In spite of the stop-start nature of his own career, Shaver’s talents were held in high regard by his peers. Johnny Cash called him his favorite songwriter, and Willie Nelson claimed he might well be the best alive. Along with Waylon, Willie and Johnny, Elvis Presley, Bob Dylan and the Allman Brothers were among the scores of acts adding his songs to their catalogues.

There’s no magic formula. “I’ve just written songs about me – the good and the bad, the funny and the sad. All I know is that I learned how to turn loose when I first started talking. I learned how to let it go. And that’s a big part of it right there; just learning how to let it go. Get down with it.”

Country pioneers like Hank Williams, Roy Acuff and Redd Stewart made an indelible impression, but so did a few modern writers, especially Bob Dylan, who, Shaver claims, taught him that songwriters have a moral obligation to expose the truth. “I’m not no minister, but I am into the truth. And if you’ll stay truthful, I’ve noticed in songwriting, you’ll always be different. ‘Cause God made us all different, so we all got that in common. If you’ll just stay truthful, you’ll be different.”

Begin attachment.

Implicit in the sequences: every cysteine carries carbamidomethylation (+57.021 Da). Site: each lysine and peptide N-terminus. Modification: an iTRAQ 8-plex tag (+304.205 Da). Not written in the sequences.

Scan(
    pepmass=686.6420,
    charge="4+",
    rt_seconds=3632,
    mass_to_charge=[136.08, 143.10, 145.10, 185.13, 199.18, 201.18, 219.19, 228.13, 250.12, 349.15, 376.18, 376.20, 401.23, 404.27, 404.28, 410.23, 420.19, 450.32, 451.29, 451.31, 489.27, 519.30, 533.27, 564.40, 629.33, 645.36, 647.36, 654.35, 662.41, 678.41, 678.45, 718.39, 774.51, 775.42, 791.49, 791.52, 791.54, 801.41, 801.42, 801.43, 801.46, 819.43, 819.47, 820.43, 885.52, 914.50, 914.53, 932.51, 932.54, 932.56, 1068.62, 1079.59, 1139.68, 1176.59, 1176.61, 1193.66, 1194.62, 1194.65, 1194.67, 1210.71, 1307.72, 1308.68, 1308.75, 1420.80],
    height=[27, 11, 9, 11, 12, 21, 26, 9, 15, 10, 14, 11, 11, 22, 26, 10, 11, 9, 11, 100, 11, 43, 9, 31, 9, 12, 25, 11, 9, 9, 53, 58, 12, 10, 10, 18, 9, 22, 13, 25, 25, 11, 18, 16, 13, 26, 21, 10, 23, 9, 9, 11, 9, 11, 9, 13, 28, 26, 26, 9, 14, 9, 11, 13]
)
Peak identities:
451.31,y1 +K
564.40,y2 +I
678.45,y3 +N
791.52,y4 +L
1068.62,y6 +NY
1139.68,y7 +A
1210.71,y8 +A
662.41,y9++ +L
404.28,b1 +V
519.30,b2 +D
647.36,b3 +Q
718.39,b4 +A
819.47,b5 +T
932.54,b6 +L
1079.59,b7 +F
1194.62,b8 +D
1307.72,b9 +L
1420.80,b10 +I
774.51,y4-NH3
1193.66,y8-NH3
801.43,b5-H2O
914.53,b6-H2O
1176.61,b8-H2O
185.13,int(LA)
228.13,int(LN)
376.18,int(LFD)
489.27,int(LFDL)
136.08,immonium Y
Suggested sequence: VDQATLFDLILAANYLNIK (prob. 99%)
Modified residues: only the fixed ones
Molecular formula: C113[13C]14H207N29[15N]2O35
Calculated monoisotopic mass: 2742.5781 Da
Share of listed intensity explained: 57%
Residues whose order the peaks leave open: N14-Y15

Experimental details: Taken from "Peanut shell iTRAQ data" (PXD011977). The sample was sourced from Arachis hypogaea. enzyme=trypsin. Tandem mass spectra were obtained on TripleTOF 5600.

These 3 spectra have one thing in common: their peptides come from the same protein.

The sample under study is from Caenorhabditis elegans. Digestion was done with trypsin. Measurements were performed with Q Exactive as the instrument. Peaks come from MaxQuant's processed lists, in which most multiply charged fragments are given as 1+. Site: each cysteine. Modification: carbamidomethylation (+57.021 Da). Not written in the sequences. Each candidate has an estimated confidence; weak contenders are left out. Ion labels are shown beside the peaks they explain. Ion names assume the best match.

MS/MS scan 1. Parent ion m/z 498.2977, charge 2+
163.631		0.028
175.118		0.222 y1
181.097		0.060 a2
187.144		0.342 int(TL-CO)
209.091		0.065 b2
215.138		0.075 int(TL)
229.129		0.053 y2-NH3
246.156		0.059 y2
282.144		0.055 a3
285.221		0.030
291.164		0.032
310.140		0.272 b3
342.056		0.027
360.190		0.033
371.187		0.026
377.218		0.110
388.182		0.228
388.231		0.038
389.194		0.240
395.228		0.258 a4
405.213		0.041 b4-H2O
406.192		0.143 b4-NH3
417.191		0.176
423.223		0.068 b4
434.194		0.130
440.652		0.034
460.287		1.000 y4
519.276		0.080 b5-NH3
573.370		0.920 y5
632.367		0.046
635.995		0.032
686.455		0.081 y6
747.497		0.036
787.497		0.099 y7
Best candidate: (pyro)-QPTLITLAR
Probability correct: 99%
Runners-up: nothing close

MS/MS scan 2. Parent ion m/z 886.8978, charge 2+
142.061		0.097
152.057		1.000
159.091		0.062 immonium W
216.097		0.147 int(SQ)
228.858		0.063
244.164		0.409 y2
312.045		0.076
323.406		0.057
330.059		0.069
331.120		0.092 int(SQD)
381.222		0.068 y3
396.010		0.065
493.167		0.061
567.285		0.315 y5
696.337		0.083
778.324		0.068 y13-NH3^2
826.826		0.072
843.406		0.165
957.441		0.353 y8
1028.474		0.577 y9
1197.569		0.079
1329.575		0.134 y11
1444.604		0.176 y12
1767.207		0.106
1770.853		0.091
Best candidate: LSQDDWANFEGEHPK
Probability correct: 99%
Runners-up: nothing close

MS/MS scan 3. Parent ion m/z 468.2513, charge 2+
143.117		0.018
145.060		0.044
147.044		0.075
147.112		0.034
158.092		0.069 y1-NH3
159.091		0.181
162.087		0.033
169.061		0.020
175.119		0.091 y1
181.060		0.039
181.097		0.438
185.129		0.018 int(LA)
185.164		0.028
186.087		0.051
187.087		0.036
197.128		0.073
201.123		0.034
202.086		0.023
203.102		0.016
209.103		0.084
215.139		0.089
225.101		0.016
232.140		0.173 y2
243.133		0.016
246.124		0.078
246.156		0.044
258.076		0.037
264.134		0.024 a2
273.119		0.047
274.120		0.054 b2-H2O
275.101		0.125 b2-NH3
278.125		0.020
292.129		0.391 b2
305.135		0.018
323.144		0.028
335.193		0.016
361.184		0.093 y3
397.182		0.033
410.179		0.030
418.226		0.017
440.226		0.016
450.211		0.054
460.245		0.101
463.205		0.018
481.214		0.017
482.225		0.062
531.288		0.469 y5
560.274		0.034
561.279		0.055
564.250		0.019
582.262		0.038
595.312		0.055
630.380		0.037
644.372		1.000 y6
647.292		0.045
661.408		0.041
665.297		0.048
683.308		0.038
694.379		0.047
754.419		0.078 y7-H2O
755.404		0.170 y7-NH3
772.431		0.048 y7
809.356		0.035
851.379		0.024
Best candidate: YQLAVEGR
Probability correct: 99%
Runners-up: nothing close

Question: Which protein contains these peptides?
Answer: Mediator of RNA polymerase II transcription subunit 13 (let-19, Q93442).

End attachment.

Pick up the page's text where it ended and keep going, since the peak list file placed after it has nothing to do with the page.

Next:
Faith has been a frequent theme in his writing from the start. On his recording debut – a one-off single for Mercury in 1970 – he sang of getting back to a simpler time; ‘With those hallelujahs ringin’ everybody’s shouting singing/Give me that old time religion Jesus loves me this I know…’ The single flopped, and he was dropped from the label.

Shaver figures his subject matter was as much a hindrance career-wise as his wild ways. “It was offensive to most all of them – everybody in Nashville at that time. That’s how it was. And me, I came in there with Jesus in my heart, all the way, even though I hadn’t even been born again, yet. But I came in there with the knowledge that he was number one, and I just didn’t take nothin’ off of nobody, ‘cause I was a respecter of no persons – and a lot of that is the reason why I didn’t get no further than I did right away.”